Today, I wanted to give back to Holli in some way. Sure, that can easily be done through their GoFundMe page.

But I wanted to also do something else. 

Holli has spent her entire lifetime being strong for other people and using her inner and God-given strength to conquer her greatest challenges, but her body is failing her right now, and she is no longer able to do some of the things that you and I probably take for granted. 

Fold laundry.
Braid her daughter’s hair.
Take a walk around the block.
Load the dishwasher.
Send a text message. 

I don’t believe it’s healthy or constructive to compare challenges. Hardship and stress and grief is individual. It’s sacred. Hard is hard no matter what you are going through or dealing with. 

But if I’ve learned anything from Holli’s situation, it is to look for the good (even on very bad days), appreciate the mundane, and be grateful for each and every day. 

woman in wheelchair with friend standing by her side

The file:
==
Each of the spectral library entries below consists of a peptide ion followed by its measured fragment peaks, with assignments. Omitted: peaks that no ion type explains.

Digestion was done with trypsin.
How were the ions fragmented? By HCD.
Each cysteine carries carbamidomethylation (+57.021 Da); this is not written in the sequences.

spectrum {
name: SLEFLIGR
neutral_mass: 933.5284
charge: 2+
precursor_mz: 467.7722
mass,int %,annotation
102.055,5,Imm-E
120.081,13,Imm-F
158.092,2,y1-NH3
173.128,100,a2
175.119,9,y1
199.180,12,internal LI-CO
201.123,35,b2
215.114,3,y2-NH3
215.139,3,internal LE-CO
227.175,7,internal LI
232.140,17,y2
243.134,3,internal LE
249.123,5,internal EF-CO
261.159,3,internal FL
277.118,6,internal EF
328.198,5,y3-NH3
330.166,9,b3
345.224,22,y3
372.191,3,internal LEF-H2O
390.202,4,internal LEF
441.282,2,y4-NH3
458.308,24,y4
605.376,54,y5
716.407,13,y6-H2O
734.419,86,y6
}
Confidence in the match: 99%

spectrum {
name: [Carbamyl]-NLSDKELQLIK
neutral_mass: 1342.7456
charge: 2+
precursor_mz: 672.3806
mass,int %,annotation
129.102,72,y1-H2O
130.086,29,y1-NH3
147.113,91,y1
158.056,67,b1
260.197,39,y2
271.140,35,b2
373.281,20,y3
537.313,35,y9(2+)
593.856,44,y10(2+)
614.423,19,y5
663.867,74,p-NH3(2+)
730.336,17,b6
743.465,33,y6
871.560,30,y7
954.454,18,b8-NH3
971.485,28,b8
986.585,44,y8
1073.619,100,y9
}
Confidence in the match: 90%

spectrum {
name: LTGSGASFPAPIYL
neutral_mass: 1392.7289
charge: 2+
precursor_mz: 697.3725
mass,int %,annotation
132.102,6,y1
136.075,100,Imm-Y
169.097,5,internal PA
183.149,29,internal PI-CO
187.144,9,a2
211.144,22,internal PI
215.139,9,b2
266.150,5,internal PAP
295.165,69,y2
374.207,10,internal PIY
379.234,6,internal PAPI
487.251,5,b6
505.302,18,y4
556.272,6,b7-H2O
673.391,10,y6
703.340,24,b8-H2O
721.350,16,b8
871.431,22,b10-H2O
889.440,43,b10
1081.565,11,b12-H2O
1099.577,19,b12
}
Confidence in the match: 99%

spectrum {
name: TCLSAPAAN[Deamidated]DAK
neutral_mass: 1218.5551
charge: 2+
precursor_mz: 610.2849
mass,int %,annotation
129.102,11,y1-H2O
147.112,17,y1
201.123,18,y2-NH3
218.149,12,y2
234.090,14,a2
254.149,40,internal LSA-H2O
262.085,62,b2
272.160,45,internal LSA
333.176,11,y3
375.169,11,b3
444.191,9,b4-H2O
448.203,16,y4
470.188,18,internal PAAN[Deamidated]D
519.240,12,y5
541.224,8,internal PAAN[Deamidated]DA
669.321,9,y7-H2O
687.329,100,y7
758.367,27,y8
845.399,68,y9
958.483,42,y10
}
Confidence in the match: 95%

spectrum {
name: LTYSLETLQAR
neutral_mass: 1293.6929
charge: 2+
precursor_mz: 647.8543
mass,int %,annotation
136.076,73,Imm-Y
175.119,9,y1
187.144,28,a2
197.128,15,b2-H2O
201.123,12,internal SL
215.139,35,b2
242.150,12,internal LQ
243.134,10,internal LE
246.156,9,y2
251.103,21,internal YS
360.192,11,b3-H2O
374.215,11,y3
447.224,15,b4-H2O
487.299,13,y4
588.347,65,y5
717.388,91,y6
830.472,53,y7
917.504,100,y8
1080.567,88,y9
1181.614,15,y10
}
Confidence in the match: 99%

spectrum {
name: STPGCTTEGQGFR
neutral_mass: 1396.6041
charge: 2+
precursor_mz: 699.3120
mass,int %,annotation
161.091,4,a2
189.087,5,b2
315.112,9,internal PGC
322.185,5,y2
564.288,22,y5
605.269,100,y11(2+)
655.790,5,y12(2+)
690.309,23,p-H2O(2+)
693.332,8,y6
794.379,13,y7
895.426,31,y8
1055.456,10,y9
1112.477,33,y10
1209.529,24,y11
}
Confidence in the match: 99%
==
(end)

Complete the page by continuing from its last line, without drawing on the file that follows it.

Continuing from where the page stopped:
And this is where I need your help. 

Will you do something for me? For Holli? For you?

Will you do something hard today? Or this week? Something that perhaps you’ve been procrastinating?

It may not be something that would be hard to anyone else, but remember: that doesn’t matter. Your life is your own.

  • Maybe it’s getting off the couch and finally running that pesky mile even if you haven’t run in years.
  • Or picking up the phone to call a family member who you haven’t talked to in a while.
  • Maybe it’s just being grateful that you have the ability and motor skills to fold laundry today.
  • Or giving your spouse or child a hug even if you (or they) feel prickly and unloveable.